As expected, the Vinegar Syndrome is up to the label's stellar standards right off the bat with a 4K scan from the original camera negative. It looks pretty spectacular with vibrant colors throughout and very impressive detail, resulting in a pleasing visual experience on the Blu-ray. (The UHD looks even better, as you'd expect, and sets a high water mark for outrageous title choices in the format that will be hard to top.) The DTS-HD MA English 2.0 stereo track (which features optional English SDH subtitles) sounds great considered how rough the original mix is with room tone and background sound effects often switching abruptly between shots. That crazy dinosaur opening song sounds pretty tremendous coming out of a solid set of speakers, too. An audio commentary with director Stewart Raffill and producer Diane Kirman, moderated by the American Genre Film Archive's Bret Berg, goes into the sense of "freedom and fun" they tried to nurture on the set and make the most of the limited budget. They also touch on the natural disasters that threatened the production around L.A., the one week they had to shoot the animatronic dinosaur star, the experience with animals that led to one of the film's craziest scenes, and tons more. "Blood, Brains and Teenage T-Rex" (22m12s) features Raffill explaining how he got into showbiz and embarked on this film, including a surprising explanation for that orange glow when Tammy's riding the T-rex and thoughts on how growing up on a farm led to his treatment of wet gore effects here. He also explains the reason for the name Tammy vs. Tanny confusion when it comes to the film's title and main character name (and he even touches on a similar situation with the ending of The Ice Pirates) and the convoluted history behind the special effects including some work by John Carl Buechler. Then Richards has a great time reminiscing about the film in "A Blast from the Past" (11m31s) including the challenge of running around Calabassas in red heels and the very happy times she had on the set; her enthusiasm for the film is really infectious here, and it really makes you wish she'd turn up in front of the camera more often these days. In "Having the Guts" (12m12s), actor Sean Whalen discusses the night shoots for the big party scene, his love for Mac and Me, the wrap party at Richards' house, and other odds and ends from the shoot. Finally "A Testicular Stand-Off" (25m7s) with Pilgrim is easily the most entertaining of the interviews as he reveals his initial reaction to the script, the sudden rewritten fight scene between him and Walker that required them to "grab each other's junk," the medical emergency that struck at the end of that same scene, and tons of other crazy stories from the set. Oh, and you can also watch the gutted PG-13 version (82m36s) in all its open matte glory, straight from an Imperial VHS tape, just to see how this plays without blood splashing all over the place.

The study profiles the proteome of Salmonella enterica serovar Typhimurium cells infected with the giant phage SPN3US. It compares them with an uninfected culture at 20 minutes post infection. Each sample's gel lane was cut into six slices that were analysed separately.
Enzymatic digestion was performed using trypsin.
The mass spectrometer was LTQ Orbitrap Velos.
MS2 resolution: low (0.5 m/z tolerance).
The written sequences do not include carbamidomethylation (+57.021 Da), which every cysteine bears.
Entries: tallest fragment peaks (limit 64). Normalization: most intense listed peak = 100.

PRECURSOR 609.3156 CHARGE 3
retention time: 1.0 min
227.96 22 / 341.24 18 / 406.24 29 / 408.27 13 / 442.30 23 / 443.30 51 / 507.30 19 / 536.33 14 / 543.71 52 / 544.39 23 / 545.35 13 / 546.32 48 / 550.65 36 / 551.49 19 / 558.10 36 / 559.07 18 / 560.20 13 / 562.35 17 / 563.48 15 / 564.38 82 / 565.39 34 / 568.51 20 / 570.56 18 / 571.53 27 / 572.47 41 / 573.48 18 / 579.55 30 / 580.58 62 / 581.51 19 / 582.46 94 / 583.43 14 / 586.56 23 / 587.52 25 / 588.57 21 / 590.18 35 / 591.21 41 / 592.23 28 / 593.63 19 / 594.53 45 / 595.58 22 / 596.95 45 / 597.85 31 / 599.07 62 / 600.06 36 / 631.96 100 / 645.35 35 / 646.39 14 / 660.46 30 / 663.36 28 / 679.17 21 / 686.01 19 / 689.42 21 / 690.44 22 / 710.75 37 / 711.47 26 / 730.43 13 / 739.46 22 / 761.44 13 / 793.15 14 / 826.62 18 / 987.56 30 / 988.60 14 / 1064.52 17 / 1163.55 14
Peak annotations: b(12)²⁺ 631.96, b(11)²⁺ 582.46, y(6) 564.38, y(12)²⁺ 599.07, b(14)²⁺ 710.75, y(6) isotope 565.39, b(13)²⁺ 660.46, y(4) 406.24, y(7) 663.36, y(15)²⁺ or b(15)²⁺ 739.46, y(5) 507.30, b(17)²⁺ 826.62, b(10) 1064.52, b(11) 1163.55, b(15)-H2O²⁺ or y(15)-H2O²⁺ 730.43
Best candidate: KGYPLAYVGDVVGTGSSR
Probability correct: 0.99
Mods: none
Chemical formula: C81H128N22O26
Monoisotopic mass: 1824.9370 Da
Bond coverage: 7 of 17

Reviewed on November 28, 2019